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Los Angeles Schools Close After Receiving Terror Threat


Parents in Los Angeles started their day with this robocall, a frightening announcement that there would be no school today.


UNIDENTIFIED WOMAN: Closing all campuses today due to credible terrorist threat at Los Angeles Unified School District, LAUSD.

SHAPIRO: An emailed threat shut down the country's second-largest school district - more than 900 schools. And the largest district in the nation, New York City, received a similar threat, but made a very different assessment. NPR's Nathan Rott begins our coverage from LA.

NATHAN ROTT, BYLINE: The parking lot at Hamilton High School in West Central Los Angeles was near empty this morning. Scrolling on the school's sign below the banner declaring home of the Yankees was the news in big red letters - school's closed. Ed Williams and Frank Wiley, two of the school's deans of discipline, were relaying as much in the parking lot to the few folks that hadn't already heard the news that there was a threat against the district.

FRANK WILEY: I've never seen anything like this before where we shut down the whole districts and charter schools and...

ED WILLIAMS: I think the last time we had something like that was '92 during the riots of Rodney King.

ROTT: Hamilton High School has 3,200 students Wiley says. As he's talking, Williams' walkie-talkie goes off.

UNIDENTIFIED MAN: The entire school should be searched. We're physically looking for a backpack or a package. No matter how long it takes, the superintendent wants the entire school searched looking for a backpack or a package.

WILLIAMS: No matter how long it takes (laughter).

ROTT: Williams laughs only because he knows how big of a task that will be. LAUSD has more than 900 public schools and more than 640,000 students. To search every classroom will take time, lots of time. But Williams and Wiley both think it's the right thing to do given the history of attacks on schools in the U.S. and the recent attacks in nearby San Bernardino.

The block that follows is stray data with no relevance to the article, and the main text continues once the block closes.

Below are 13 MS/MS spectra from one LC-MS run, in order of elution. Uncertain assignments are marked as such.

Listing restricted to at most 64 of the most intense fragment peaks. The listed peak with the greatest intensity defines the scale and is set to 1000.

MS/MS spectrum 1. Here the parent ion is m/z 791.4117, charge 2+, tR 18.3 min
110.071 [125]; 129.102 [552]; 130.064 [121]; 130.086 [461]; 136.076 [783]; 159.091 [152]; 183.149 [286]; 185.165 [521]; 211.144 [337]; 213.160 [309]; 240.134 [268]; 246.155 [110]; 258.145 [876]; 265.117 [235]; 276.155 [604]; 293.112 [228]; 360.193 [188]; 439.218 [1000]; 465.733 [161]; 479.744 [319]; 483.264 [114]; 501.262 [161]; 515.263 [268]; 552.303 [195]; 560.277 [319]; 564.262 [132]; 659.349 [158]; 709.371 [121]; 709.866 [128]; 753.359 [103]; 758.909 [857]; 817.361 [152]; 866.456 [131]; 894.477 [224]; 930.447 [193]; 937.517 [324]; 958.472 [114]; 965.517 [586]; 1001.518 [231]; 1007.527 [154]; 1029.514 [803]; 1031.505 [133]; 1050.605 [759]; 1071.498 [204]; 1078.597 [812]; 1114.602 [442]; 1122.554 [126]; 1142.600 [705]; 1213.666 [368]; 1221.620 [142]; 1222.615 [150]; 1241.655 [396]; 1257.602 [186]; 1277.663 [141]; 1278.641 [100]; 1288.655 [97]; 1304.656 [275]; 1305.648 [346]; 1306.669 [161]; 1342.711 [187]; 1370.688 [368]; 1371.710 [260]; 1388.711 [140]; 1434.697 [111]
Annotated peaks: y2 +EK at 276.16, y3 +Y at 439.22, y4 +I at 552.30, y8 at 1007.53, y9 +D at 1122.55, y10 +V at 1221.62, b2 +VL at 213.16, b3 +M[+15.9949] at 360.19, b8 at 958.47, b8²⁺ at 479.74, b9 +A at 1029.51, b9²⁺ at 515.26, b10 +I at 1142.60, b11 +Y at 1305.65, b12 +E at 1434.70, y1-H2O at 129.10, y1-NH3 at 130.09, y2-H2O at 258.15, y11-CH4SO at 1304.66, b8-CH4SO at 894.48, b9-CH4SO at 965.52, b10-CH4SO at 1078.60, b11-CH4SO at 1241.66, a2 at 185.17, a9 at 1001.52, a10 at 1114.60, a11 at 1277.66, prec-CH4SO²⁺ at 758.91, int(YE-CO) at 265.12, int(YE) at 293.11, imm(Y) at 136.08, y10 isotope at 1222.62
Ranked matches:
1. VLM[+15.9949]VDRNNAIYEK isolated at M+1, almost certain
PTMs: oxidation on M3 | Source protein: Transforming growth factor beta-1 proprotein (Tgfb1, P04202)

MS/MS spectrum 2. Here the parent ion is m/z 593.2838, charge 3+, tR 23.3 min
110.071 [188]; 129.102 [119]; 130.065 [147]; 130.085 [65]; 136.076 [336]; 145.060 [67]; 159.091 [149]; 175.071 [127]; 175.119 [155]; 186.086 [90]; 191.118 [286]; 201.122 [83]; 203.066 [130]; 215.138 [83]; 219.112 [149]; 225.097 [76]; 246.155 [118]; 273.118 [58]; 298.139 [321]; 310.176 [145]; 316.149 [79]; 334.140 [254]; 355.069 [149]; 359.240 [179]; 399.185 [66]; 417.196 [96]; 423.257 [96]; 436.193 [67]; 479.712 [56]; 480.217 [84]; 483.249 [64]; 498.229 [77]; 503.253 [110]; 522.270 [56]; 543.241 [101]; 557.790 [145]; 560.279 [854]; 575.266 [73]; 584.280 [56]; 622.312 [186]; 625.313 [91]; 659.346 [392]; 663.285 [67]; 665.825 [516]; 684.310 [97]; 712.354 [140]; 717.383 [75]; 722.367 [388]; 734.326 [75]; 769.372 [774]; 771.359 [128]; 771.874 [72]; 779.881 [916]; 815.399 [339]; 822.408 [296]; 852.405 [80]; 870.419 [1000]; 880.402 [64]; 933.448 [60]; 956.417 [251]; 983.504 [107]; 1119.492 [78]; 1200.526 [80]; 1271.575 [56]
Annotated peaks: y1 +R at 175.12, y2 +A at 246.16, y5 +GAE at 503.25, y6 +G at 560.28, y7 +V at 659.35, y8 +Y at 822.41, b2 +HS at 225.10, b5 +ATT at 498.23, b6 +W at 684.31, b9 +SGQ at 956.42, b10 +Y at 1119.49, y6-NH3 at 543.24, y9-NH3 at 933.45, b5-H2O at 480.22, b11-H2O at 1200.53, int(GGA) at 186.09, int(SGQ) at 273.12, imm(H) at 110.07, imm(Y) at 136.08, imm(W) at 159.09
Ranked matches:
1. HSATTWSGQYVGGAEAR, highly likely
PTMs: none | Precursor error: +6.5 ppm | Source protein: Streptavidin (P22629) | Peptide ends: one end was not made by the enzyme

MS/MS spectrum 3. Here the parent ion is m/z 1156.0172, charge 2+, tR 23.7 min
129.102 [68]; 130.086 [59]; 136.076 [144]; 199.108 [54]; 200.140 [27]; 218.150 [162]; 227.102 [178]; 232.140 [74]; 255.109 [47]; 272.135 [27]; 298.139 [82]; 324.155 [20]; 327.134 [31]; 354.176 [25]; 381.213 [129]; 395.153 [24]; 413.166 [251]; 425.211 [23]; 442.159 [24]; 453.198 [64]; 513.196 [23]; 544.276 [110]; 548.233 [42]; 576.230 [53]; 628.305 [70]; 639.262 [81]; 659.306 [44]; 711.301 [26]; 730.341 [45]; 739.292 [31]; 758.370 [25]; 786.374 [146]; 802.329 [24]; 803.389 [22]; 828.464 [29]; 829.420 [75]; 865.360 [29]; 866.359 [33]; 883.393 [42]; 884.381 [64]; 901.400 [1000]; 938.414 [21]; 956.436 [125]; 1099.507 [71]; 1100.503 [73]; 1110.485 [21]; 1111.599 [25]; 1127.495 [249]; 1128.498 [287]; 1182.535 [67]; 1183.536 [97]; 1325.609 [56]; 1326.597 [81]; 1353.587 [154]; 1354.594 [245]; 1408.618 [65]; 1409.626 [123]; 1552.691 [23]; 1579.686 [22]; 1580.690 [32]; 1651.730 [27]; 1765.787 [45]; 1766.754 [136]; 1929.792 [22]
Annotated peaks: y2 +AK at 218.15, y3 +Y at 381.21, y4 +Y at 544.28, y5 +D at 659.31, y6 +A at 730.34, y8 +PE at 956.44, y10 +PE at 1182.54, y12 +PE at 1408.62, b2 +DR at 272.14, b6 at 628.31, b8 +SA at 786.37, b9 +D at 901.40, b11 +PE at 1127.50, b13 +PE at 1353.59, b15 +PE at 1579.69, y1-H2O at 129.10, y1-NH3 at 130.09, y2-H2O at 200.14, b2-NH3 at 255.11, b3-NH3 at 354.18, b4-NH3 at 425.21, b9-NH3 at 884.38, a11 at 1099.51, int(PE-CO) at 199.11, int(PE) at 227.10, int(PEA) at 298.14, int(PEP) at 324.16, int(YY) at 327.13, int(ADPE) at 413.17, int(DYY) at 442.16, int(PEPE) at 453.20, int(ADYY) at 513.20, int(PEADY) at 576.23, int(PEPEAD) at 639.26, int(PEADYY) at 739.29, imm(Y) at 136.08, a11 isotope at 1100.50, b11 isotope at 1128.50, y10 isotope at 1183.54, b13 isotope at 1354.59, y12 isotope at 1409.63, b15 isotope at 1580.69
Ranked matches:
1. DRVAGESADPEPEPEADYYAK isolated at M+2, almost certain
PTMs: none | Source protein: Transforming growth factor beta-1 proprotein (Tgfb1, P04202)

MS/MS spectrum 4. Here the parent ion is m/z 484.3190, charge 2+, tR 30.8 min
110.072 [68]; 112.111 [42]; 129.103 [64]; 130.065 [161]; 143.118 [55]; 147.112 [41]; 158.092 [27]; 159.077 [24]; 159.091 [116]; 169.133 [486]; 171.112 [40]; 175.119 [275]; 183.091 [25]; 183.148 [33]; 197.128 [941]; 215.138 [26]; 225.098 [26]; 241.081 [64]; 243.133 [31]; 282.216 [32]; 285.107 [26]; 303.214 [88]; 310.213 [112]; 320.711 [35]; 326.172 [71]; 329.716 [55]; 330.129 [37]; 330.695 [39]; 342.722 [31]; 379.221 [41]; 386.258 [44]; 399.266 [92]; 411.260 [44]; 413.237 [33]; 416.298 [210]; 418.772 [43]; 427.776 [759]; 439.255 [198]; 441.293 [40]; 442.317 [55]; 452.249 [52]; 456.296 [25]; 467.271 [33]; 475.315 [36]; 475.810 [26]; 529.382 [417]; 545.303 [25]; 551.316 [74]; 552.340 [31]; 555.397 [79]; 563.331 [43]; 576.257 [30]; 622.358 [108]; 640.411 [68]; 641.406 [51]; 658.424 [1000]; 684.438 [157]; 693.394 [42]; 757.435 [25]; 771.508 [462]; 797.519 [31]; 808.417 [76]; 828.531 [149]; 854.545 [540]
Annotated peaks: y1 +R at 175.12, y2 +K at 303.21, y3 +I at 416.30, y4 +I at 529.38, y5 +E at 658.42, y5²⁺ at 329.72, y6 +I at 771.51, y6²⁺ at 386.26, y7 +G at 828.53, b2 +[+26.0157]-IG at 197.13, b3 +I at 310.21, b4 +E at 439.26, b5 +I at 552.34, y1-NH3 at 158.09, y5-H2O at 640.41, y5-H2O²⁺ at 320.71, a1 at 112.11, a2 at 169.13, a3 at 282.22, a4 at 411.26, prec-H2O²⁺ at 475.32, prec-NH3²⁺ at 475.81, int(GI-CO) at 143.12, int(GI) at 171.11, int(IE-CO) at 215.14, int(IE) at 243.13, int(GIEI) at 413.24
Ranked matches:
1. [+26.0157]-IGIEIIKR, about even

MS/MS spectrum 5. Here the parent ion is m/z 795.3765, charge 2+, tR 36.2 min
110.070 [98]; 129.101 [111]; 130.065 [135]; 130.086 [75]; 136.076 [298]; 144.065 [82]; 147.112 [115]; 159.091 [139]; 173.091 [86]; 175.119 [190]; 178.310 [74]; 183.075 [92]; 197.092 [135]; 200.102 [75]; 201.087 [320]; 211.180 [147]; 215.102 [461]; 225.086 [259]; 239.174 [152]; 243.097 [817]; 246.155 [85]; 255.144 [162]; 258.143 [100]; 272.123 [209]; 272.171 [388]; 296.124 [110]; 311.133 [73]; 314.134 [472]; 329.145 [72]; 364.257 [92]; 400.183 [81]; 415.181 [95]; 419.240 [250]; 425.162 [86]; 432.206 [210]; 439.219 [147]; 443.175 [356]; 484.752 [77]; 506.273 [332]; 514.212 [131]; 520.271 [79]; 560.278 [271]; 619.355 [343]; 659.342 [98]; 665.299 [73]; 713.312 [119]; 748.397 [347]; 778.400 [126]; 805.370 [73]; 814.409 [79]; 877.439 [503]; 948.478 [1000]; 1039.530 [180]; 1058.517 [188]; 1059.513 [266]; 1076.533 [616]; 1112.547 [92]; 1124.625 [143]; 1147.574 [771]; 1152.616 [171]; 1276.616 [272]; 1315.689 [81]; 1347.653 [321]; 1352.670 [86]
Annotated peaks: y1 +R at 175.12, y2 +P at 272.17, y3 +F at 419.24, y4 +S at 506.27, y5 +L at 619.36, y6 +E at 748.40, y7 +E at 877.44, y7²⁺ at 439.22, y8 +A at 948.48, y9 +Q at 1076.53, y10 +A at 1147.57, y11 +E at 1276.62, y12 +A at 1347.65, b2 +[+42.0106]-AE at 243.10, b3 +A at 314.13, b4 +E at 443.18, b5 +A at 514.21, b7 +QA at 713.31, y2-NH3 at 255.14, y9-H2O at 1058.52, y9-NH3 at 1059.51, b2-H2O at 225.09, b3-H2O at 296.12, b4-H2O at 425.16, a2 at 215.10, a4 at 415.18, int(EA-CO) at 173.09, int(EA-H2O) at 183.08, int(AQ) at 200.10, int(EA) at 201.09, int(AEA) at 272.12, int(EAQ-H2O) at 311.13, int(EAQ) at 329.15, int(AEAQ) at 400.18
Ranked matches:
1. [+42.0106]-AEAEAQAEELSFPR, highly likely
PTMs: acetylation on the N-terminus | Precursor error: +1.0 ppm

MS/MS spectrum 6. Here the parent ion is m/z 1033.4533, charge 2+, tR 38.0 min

WILEY: We got to be safe, so, you know, safety first.

ROTT: That was the message from LA Unified superintendent Ramon Cortines.


RAMON CORTINES: Based on past circumstances, I could not take the chance as it relates to one student or our staff that serve our students.

ROTT: The threat came late Monday night in the form of an email. Los Angeles police chief Charlie Beck says it specifically threatened LA Unified campuses and mentioned explosive devices, assault rifles and machine pistols. News that a similar threat was made against New York City schools and that that school district decided it was a hoax came later. But LA city leaders and officials, including Mayor Eric Garcetti, stood by LAUSD's decision.


ERIC GARCETTI: We will continue to hope that this is nothing and that our children can be back at school tomorrow. But as a parent and as a mayor, an abundance of caution is something that I think all of us who have children appreciate.

ROTT: LA Police chief Charlie Beck defended the decision as well.


CHIEF CHARLIE BECK: I would say this to people that are critical. It is very easy in hindsight to criticize a decision based on results that the decider could never have known.

ROTT: LA Unified has announced they've given the all-clear after searching the district's schools and plan to reopen them tomorrow. Nathan Rott, NPR News, Los Angeles. Transcript provided by NPR, Copyright NPR.

Nathan Rott is a correspondent on NPR's National Desk, where he focuses on environment issues and the American West.